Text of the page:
Expert Doctor on Children’s Health Raises Alarm on Synthetic Turf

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Dr. Philip Landrigan is a respected pediatrician and expert on children’s health at Mt. Sinai School of Medicine in NYC. He has written a letter (7/21/08) urging a moratorium and raising alarming concerns on artificial turf to the Connecticut Department of Environmental Protection.

No word on whether this same letter has been sent to the NYC Department of Health or NYC Parks Commissioner Adrian Benepe (who seems to have a difficult time reversing course no matter how stunning the evidence). NYC, under Commissioner Benepe’s direction, has installed 94 artificial turf fields thus far in parks and ball fields. Despite concerns, plans move forward to install 68 additional turf fields across New York City.

Dr. Landrigan writes:

Synthetic turf fields have proliferated in recent years, and there are now more than several hundred of these installations in Connecticut and in other states up and down the East Coast. Almost no assessment of the potential hazards to children’s health of synthetic turf fields was undertaken before these fields were constructed. The stated need for their installation was a desire to improve the quality and enhance the drainage of playing fields coupled with a strong impetus to get more kids out and exercising as a way to combat the obesity epidemic.

These are laudable goals. The problem is that they were pursued without any consideration of alternatives or analysis of potential negative consequences. There was insufficient due diligence. The result now is that we are in a situation in which a number of these very expensive fields have been installed, and we are suddenly and belatedly beginning to realize that they may lead to health problems.

His recommendation is as follows:

1. A moratorium on installation of new synthetic turf fields until a careful, competent, independent study of their potential hazards has been conducted and reported to the public;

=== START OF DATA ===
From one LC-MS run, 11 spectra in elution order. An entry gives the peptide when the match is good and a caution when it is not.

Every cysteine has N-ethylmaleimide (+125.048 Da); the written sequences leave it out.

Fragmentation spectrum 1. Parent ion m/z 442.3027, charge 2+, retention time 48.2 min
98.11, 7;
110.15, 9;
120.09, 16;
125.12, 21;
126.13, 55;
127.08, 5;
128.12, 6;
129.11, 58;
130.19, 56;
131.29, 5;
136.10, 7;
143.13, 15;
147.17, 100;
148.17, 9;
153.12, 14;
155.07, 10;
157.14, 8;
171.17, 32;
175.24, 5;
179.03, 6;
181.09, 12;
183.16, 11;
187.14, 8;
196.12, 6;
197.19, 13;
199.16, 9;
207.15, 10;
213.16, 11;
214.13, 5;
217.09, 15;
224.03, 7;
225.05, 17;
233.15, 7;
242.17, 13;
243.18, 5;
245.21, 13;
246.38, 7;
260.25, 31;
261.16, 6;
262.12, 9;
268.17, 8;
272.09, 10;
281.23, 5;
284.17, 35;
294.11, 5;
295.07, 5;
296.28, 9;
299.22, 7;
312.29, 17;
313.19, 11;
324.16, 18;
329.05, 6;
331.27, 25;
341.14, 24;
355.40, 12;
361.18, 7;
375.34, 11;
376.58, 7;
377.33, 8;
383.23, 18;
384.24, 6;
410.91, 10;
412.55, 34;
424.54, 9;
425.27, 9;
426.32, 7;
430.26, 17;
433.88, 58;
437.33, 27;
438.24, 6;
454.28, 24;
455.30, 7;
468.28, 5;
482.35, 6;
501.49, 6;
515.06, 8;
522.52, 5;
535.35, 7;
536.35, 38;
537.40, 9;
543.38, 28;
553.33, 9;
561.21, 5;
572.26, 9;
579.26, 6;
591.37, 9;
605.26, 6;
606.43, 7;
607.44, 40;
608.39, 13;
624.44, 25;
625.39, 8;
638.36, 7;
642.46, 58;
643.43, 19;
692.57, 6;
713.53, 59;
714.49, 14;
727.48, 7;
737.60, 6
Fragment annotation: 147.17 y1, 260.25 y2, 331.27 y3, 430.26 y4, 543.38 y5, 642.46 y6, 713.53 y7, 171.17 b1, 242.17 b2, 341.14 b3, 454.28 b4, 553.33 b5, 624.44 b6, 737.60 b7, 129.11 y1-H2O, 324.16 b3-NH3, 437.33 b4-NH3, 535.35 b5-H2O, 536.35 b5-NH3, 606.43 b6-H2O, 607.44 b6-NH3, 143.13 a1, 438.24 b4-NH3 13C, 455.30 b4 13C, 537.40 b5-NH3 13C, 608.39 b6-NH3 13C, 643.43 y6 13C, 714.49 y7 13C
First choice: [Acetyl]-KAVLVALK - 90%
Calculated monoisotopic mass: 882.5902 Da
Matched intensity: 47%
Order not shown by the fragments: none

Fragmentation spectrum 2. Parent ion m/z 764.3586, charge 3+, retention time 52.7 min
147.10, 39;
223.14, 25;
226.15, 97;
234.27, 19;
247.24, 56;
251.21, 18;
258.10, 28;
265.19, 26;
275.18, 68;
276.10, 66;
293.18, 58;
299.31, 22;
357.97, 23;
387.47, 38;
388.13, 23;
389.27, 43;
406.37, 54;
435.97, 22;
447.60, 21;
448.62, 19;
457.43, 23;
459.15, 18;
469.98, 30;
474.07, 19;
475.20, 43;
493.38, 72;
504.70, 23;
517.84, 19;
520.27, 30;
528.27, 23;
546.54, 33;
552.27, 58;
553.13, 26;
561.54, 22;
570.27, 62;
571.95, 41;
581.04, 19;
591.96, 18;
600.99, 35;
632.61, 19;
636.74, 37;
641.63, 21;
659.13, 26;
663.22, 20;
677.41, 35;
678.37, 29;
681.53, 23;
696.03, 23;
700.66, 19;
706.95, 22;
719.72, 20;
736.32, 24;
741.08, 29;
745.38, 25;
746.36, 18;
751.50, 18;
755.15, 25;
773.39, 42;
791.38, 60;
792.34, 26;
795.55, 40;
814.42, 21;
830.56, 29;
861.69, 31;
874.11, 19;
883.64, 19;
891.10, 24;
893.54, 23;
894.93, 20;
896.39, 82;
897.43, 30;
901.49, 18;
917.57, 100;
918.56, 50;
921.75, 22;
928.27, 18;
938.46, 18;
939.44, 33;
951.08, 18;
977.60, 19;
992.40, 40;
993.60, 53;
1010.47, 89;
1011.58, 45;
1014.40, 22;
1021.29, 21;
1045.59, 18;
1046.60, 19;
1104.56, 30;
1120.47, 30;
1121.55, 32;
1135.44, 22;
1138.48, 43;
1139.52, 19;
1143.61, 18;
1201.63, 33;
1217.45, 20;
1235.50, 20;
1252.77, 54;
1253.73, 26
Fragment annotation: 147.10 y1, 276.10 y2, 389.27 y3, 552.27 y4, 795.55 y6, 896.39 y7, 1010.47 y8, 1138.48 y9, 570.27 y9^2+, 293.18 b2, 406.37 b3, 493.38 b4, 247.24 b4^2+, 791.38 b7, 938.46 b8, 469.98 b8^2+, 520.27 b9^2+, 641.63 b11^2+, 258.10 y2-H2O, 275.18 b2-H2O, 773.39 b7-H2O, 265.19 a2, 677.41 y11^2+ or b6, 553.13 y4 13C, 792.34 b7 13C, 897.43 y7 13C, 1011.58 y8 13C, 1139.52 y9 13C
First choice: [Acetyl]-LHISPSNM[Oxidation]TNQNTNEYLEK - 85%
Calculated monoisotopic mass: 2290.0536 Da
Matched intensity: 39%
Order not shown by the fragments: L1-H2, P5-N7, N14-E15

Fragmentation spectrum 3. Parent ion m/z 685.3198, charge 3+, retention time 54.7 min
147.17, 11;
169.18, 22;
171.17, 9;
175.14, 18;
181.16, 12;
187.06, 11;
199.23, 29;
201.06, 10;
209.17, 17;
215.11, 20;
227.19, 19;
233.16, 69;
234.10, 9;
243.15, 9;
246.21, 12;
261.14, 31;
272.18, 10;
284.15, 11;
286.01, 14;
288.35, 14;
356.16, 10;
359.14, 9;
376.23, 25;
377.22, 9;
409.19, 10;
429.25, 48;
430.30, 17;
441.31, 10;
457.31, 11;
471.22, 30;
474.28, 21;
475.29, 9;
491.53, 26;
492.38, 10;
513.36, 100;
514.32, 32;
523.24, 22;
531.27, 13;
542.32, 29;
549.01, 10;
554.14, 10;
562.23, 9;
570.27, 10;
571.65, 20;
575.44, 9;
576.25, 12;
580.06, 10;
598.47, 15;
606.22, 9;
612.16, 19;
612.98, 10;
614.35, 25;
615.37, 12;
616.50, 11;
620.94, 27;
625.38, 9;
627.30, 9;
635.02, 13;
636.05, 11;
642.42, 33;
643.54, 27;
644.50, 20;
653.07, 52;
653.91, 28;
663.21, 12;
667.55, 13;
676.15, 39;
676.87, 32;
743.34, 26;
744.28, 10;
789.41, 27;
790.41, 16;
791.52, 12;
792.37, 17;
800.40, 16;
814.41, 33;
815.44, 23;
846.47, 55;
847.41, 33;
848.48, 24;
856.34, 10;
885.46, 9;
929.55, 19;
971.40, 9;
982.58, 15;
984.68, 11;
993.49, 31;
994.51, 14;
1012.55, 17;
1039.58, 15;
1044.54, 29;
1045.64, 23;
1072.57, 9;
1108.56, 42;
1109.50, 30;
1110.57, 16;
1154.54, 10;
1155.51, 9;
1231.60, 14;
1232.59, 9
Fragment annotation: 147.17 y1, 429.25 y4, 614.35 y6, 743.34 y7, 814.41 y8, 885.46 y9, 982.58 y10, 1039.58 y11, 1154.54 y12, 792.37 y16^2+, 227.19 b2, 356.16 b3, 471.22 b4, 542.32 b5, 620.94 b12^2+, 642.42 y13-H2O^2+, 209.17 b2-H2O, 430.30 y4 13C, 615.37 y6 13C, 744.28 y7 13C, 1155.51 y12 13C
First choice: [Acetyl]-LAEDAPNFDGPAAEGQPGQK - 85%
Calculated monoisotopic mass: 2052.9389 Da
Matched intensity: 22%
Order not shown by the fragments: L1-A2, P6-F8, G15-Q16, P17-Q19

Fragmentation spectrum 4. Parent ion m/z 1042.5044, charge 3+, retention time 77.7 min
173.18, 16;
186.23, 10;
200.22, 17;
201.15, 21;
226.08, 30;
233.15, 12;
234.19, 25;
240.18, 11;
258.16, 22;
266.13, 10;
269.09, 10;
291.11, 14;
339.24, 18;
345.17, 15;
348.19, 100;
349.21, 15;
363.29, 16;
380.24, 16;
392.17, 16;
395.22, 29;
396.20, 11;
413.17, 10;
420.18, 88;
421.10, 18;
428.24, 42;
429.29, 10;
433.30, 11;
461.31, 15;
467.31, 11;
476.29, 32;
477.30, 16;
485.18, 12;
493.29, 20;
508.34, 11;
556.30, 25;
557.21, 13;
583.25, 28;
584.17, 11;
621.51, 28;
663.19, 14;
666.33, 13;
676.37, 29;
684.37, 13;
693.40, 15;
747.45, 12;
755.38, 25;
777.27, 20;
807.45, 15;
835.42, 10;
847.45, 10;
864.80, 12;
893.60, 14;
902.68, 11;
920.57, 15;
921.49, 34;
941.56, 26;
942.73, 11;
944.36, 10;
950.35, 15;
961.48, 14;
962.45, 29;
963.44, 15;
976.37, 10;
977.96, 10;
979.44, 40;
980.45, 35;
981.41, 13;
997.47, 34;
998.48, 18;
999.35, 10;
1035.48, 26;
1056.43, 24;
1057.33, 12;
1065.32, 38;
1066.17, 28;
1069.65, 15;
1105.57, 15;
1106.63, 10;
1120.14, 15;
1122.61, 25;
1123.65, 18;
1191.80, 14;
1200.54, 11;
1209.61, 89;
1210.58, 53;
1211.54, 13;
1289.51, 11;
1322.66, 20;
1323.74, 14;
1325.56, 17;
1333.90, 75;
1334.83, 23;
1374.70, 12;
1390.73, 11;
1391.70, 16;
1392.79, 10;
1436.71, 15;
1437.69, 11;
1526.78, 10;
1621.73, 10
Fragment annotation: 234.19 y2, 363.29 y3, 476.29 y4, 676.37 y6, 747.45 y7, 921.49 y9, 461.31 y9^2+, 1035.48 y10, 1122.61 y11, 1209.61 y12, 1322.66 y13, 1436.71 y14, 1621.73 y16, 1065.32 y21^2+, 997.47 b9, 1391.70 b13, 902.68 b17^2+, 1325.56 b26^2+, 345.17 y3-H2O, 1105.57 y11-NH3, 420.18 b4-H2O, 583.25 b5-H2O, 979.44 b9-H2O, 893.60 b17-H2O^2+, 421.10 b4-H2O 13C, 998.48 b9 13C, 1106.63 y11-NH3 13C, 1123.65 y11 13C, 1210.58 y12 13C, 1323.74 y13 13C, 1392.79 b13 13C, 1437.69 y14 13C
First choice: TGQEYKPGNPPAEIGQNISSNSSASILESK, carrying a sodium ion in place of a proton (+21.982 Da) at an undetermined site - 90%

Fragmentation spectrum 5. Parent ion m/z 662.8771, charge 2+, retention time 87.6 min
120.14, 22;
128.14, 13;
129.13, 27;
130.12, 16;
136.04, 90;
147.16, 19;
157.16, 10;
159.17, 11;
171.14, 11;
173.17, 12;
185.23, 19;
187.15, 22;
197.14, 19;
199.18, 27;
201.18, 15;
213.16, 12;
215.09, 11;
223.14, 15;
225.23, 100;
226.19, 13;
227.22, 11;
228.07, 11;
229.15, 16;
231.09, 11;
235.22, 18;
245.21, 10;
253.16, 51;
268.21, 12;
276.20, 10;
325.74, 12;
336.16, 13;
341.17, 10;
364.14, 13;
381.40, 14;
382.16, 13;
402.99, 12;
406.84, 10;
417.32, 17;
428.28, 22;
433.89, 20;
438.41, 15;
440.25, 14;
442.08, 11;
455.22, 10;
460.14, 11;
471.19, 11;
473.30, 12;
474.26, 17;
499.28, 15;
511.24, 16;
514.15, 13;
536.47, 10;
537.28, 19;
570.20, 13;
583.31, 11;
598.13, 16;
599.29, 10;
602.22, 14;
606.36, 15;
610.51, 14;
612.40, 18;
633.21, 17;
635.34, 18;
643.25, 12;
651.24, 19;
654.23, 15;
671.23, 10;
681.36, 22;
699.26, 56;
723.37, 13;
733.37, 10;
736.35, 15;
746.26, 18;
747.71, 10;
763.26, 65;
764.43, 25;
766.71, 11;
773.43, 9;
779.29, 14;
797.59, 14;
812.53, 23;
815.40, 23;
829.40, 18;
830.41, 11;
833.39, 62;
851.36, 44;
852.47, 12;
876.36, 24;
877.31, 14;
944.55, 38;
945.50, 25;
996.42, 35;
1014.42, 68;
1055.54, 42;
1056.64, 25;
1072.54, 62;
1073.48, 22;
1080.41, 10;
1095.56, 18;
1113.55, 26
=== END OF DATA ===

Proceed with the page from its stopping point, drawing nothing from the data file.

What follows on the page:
2. Immediate study of the suspected chemical hazards of synthetic turf fields.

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Dr. Landrigan’s Full Letter Outlining His Concerns Follows: (more…)

On Artificial Turf —

The entry below was taken from a July 9th post here at Washington Square Park Blog on artificial turf. Although the Parks Department insists there is a new and better version they are using, it’s still questionable. As reported in Wednesday’s (12/10) entry, the Parks Department wants to place artificial turf around the Mounds (southwestern area) at Washington Square Park.

As you’ll read below, the New York Daily News reports the results of testing done by NYC Park Advocates. Upon testing some of the “new” turf at Macomb Dams Park (one of the Parks in the Bronx obliterated and split into pieces to pave the way – literally – for Yankee Stadium), the organization found it still reached 160 degrees. In the meantime, I am looking into this “new” “not infill rubber” material to get some other feedback on it. At the time of this entry, artificial turf had been placed in 94 locations across New York City. … Entry follows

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In the July 5th NY Daily News, Jeff Wilkins and Elizabeth Hays report: “Artificial turf installed in city fields can heat up to a blistering 162 degrees even on a mild summer day, a Daily News investigation has found.” This is twice as high as the temperature of natural grass.

The writers encountered 9 year old Yannick Pena at Macombs Dam Park in the Bronx after he walked on the artificial turf there. He said, “My feet are burning! I had to dump cold water on my shoes just to walk around.”

Other than the heat, there are other problems: “Earlier this year, The News reported concerns that the millions of tiny crumbs contain heavy metals like lead and cadmium, as well as volatile organic compounds and other chemicals.”

Deputy Parks Commissioner Liam Kavanagh said the city would begin using a “carpet-style turf” and “plans to stop using the crumb-rubber infill because of excessive heat.”

However, in testing a field at Macombs Dam Park that has the “new turf,” The Daily News found that it also registered “as high as 160 degrees.”

In the July 9th Metro NY, Patrick Arden reports new signs are now appearing in the NYC parks and ballfields that contain artificial turf. The signs state:

This field can get hot on warm, sunny days. If you experience symptoms of heat-related illness, such as dizziness, weakness, headache, vomiting, or muscle cramps, move to a shaded area. Drink water, rest, and seek medical attention if you do not feel better.

Metro’s investigation, also with the assistance of NYC Park Advocates, backed up the Daily News report: “One day last month, the artificial turf at Brooklyn’s Cadman Plaza was 165.5 degrees, while a nearby plot of grass measured just 83 degrees. Waves of heat rose from the field.”

Will the Parks Department follow the logical route and abandon their turf dream of installing these substances in 68 more locations? All evidence points to the contrary.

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A longer version of this post originally appeared July 9th, 2008: “NYC Parks Department Motto: Stick to the plans no matter how irrational or unwelcome they are.”